Having meetings without speaking the same language? Use the Toolkit Multilingual Meetings![September 30, 2021]
We have a lot of meetings at the university, but how do you tackle this as an international team? Do you switch to English? What do you do when not everybody feels comfortable with this? In the Toolkit Multilingual Meetings, on the basis of seven animated knowledge clips, it is explained how you can have multilingual meetings.
A Dutch co-worker did not have the courage to state that she was uncomfortable using English and stayed quiet all throughout the meeting. She also knew that her international co-worker could not speak Dutch. Therefore, English was soon chosen as the language of communication. English can be a solution for a having a meeting with co-workers who have different linguistic backgrounds, but you can opt for having multilingual meetings as well.
In multilingual meetings, conversation partners speak a different language, but they can understand each other because of their listening skills. This way, an international employee can speak English and a Dutch-speaking employee can respond to this in Dutch. This is also known as ‘Luistertaal (Lingua Receptiva)’. According to Jan ten Thije, professor Intercultural Communication and coordinator of the project Multilingualism & Participation (M&M-project), this form of multilingualism offers several advantages: “This way, everybody can speak a language that they feel comfortable with. Often, this eliminates fear of speaking, it increases the quality of a meeting, and it promotes the involvement of participants.” This contributes to the (linguistic) diversity and inclusion within the UU.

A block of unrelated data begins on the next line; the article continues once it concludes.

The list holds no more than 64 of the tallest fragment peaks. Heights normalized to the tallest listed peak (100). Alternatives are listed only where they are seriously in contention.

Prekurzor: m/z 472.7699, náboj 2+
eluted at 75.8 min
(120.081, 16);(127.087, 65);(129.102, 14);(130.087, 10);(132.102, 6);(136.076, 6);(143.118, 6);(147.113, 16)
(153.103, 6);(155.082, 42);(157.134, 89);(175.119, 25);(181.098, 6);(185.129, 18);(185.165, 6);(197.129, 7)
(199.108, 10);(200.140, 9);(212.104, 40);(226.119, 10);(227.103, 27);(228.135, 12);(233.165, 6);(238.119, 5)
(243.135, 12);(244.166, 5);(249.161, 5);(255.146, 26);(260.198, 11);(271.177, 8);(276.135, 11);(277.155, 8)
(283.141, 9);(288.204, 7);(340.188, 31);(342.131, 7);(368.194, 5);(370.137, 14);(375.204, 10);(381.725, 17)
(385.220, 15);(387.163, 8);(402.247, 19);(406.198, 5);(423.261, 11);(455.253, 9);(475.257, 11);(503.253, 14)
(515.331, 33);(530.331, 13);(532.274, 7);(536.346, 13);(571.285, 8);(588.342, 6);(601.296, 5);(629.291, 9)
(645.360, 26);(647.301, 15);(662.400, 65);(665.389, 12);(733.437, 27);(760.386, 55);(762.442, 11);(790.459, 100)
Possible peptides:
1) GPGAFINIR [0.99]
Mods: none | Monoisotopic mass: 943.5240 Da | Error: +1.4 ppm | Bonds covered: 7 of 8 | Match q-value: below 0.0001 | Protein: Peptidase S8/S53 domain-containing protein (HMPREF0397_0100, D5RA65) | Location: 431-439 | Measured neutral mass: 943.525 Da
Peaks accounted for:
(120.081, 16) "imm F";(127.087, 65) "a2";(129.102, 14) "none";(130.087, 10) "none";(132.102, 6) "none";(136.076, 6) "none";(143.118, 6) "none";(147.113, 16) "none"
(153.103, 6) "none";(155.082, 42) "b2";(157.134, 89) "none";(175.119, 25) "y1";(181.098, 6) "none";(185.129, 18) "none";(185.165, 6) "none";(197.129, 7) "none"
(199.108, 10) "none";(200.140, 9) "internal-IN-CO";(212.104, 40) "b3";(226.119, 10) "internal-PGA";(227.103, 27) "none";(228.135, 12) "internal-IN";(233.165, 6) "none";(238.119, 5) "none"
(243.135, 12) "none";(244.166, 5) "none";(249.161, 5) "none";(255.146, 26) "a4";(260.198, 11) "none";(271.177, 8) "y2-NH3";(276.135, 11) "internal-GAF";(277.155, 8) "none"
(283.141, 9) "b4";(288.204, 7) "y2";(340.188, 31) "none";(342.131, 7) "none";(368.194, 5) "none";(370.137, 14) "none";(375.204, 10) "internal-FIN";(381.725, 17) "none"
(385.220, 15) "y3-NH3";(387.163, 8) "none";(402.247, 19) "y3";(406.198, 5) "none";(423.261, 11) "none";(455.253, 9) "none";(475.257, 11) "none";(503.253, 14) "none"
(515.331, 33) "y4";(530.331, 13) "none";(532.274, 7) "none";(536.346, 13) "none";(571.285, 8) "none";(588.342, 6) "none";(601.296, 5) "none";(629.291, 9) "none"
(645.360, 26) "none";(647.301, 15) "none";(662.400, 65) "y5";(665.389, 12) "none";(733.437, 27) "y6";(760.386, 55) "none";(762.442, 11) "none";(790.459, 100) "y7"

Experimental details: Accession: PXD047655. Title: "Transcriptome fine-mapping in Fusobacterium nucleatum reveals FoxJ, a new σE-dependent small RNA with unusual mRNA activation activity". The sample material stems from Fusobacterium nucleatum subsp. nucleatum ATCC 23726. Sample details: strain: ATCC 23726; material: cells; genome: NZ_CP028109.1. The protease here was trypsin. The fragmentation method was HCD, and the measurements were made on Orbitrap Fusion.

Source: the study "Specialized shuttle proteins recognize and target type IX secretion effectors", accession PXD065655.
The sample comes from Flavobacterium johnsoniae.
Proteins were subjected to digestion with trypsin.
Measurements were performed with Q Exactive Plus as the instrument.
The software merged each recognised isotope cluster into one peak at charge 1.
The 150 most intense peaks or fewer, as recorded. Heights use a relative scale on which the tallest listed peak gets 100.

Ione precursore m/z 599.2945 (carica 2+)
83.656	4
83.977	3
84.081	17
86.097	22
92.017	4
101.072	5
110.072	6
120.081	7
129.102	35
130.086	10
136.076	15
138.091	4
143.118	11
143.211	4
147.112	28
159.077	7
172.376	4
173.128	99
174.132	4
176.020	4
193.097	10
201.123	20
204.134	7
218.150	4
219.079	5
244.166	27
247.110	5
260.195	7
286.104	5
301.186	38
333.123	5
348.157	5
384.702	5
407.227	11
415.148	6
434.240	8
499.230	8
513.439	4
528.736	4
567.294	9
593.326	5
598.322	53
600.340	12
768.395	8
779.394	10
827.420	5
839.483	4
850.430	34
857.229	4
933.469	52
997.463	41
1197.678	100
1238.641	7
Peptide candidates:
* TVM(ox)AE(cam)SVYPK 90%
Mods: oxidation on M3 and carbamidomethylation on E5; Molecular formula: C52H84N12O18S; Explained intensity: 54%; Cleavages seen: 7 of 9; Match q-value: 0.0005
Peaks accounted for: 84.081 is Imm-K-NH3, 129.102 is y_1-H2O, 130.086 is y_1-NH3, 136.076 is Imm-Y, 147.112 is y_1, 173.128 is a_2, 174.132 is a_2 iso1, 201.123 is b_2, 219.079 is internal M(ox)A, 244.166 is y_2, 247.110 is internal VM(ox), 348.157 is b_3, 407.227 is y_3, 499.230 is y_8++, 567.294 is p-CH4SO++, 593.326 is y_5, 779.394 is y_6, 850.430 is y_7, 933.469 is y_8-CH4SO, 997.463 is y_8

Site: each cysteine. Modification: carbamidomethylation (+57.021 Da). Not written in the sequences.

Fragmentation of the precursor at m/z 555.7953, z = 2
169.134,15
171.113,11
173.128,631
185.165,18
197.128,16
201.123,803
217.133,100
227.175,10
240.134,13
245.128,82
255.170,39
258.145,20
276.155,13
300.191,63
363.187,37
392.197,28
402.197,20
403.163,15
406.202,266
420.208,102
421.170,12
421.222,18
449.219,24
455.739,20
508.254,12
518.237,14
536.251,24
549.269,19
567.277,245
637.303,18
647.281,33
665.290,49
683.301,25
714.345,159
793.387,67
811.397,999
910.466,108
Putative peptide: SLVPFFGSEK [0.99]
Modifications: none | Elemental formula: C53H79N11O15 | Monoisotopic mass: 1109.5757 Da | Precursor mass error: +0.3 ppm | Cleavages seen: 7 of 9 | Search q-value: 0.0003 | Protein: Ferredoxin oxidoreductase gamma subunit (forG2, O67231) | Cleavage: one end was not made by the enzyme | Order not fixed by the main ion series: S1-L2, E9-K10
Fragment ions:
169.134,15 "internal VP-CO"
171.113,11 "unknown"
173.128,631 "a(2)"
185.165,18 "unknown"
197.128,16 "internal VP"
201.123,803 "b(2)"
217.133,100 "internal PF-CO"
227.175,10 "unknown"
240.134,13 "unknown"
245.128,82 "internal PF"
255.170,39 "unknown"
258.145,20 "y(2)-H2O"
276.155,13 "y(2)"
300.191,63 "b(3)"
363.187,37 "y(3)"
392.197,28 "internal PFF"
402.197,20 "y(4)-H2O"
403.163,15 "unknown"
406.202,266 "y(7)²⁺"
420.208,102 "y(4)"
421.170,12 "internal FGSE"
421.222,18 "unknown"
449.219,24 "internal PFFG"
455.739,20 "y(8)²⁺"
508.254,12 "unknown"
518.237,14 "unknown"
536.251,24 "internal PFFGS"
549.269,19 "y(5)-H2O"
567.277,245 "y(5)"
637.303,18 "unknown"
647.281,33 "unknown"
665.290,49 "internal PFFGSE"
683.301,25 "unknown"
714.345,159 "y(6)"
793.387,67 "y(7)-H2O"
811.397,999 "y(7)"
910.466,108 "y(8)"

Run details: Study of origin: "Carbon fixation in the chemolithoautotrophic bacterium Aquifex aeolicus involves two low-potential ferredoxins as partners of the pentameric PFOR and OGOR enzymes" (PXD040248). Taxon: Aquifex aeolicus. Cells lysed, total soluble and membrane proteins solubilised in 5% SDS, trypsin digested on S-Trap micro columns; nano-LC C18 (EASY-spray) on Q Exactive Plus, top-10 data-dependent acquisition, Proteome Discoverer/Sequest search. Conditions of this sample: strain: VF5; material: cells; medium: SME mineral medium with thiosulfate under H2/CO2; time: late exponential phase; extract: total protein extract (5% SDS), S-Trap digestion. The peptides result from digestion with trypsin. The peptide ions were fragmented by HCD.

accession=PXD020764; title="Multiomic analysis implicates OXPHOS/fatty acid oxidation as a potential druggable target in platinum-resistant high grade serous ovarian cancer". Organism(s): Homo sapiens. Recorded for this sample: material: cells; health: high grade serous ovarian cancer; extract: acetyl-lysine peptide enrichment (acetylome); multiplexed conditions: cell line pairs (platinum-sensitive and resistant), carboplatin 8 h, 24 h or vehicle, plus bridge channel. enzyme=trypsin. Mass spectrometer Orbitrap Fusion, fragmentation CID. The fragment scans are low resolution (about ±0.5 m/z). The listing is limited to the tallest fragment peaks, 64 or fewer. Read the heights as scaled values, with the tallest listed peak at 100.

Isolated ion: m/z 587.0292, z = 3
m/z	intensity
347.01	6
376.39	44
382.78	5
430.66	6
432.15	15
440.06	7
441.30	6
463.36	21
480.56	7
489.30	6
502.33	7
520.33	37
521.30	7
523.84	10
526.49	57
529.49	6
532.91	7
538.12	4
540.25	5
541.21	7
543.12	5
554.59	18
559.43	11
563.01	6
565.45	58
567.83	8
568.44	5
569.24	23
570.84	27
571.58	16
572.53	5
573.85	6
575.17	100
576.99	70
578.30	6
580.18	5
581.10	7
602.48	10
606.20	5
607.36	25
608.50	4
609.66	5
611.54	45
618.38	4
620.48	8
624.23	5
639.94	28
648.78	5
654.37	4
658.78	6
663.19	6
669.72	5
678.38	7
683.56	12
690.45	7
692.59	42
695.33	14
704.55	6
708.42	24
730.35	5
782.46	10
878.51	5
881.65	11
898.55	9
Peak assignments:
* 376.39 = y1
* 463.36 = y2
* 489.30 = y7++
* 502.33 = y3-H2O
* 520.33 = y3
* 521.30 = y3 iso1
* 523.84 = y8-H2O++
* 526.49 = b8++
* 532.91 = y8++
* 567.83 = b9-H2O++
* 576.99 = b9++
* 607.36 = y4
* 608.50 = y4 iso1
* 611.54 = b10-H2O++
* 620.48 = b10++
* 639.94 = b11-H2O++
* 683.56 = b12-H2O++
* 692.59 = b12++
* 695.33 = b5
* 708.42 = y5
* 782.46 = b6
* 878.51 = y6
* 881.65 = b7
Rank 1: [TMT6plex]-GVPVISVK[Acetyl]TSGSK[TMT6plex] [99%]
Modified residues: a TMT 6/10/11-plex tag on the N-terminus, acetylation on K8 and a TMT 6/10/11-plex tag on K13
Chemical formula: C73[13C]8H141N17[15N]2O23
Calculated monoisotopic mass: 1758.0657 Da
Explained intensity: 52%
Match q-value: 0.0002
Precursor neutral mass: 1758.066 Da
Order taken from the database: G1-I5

The M&M-project researches how universities can deal with multilingualism. The project has been created to guide the university council of Utrecht and other participation councils (faculty boards, education committees, etc.) with the participation of international students and employees. With the use of authentic situations, the Toolkit Multilingual Meetings has been developed.
Have you become excited to start working on this yourself, or do you just want to know more? Then, take a look at the Toolkit Multilingual Meetings. In addition to the toolkit, a special receptive Dutch course (B1-C1) has been developed for international members of participation councils. In this course you will learn everything about the Dutch meeting culture, administrative language, and how you can use luistertaal to have multilingual meetings.